Editor’s Note: The author does not wish to include her name on the story out of concern for her family’s anonymity.

Story highlights

The author's parents wanted to arrange her marriage, but she avoided the subject

Her parents had an arranged marriage, following an Indian cultural tradition

She finally agreed to a date with a potential husband, with interesting results

CNN  — 

It was like any blind date. I had dressed in my Saturday best and walked to my favorite brunch restaurant in West Los Angeles to meet a guy – let’s call him Raj – for the first time.

I recognized him from the pictures I’d seen, and we greeted each other with smiles and a firm handshake. We had e-mailed a few times and spoken on the phone to confirm our plans. He was polite; he didn’t sit down in his chair until I did, and he paid the bill. Our conversation was casual to begin with: favorite movies, music, plans for the summer. No one would have guessed this setup was to be the start of an arranged marriage.

Most Westerners may think the concept of arranged marriage is backward or antiquated – and if you watch the old Indian movies, it can come across that way: two people meet once, or not at all, before their wedding day and then are forced to make a marriage work without even being consulted about their partner. In my family, at least, that was rarely the case. My parents met and spoke before their wedding day in India and were asked whether they each saw a future with the other.

It’s easy for me to rebel against this tradition my family has maintained and say, “That was then, this is now.” But despite having been born and raised in America, where arrangements like this are far from a cultural norm, I understand their perspective. All they want for me is security.

Raj had a stable job, and he’s well-educated. He is from a well-reputed family and comes highly recommended by family friends as a hard-working, respectful man. He was a catch in my parents’ eyes. I decided to meet him after nearly a year of my parents pestering me to meet potential mates that I waved off for various reasons – I was too young, I needed time to start my career off right, I wasn’t interested, etc. But finally I caved.

By the time Raj and I had finished our brunch that sunny Saturday, I knew that a relationship would never work out. We had nothing in common except for our heritage, yet I didn’t end the date there. I felt a responsibility to at least give him a little bit more time. I attributed the awkwardness of our interactions to nervousness. Maybe I was being hypercritical? Did I peg him as a boring because he ordered the fruit plate for brunch when all I wanted was a large omelet?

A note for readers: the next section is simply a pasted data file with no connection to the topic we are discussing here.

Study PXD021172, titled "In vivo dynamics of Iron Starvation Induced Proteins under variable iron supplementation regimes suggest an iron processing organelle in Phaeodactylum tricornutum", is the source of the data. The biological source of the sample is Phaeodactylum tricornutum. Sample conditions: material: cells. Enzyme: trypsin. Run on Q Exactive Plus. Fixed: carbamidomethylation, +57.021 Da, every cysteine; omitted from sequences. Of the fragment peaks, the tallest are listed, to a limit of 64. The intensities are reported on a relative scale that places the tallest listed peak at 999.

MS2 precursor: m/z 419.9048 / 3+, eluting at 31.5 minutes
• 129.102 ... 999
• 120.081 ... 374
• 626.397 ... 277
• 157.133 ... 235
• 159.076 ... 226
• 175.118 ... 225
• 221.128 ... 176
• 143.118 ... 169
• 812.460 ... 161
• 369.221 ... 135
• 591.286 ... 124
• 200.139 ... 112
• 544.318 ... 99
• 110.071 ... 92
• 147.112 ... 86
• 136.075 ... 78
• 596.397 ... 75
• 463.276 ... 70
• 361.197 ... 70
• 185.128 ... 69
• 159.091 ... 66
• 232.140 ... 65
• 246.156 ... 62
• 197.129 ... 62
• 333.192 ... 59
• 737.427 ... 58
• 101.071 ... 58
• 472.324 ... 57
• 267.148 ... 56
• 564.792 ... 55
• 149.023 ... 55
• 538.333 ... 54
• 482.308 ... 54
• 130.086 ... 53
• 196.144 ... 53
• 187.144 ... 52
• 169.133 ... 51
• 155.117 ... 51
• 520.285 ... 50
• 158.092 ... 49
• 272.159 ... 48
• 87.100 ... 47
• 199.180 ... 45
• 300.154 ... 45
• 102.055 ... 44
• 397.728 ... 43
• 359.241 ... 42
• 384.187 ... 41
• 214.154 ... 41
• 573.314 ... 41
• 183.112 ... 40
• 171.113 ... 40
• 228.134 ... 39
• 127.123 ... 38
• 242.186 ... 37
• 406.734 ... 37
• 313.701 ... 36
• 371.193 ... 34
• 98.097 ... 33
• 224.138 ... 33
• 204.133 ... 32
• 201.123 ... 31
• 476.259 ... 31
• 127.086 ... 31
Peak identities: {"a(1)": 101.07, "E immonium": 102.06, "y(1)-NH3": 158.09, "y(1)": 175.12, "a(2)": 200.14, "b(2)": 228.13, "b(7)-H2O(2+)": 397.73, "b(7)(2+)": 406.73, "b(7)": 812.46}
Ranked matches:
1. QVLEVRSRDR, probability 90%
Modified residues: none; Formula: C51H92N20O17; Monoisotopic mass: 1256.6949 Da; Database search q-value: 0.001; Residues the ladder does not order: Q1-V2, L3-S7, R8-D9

A part of me wanted something to work out between us; maybe we could date for a little while and then get married and make everyone happy. But as we talked after brunch that day, it was more apparent that a romance between Raj and me wasn’t in the cards. His ideals were far more traditional than mine. I felt like I needed to be another person around him, not the career-oriented, passionate, food-loving, world-traveling woman that I am. I was also headed to graduate school in the fall and had to consider being engaged and trying to start a relationship with someone during that hectic time.

At the end of our date, he asked whether we could get married that December. Get married? I wasn’t even sure I wanted to have dessert with him! So I awkwardly tried to skirt around the subject of marriage and explained that I had a lot to think about with grad school coming up. I was hoping he’d mistake my dishonesty for kindness.

After I went back to Singapore, where I lived at the time, I discussed the decision with my parents and outlined the reasons why I knew things would never work between Raj and me, even though we hadn’t spent much time together. To my surprise, they understood and trusted my judgment. I then had the tough task of telling Raj we wouldn’t be marrying in December. He responded with a polite e-mail telling me he understood my decision. I never talked to him again.

Since then, my parents have let the subject of an arranged marriage drop. I gave their way a chance and that was enough for them.

I think they understand I’m different from my cousins – and mostly because they raised me to be the person I am today. But I do understand their reasons behind trying to get me to consider an arranged marriage. It’s not some foreign tradition they arbitrarily adopted to make me miserable or different. They want me to find someone they approve of and I can learn to love. They want me to be settled, and most importantly they want me to be happy.

Maybe if Raj had been my ideal guy, I would have been married by now. I wish I could have come back to my parents and told them that all they wanted for me and all I wanted in a husband had aligned in Raj. I don’t know if I’ll end up having an arranged marriage – likely not. But that’s not because I had a horrifying experience. What I do know is that until I get married, my mom will be dropping not-so-subtle hints that the best (Mother’s Day, birthday, holiday …) gift for her would be me getting married.

And in case you were wondering, Raj got married that December, just like he wanted.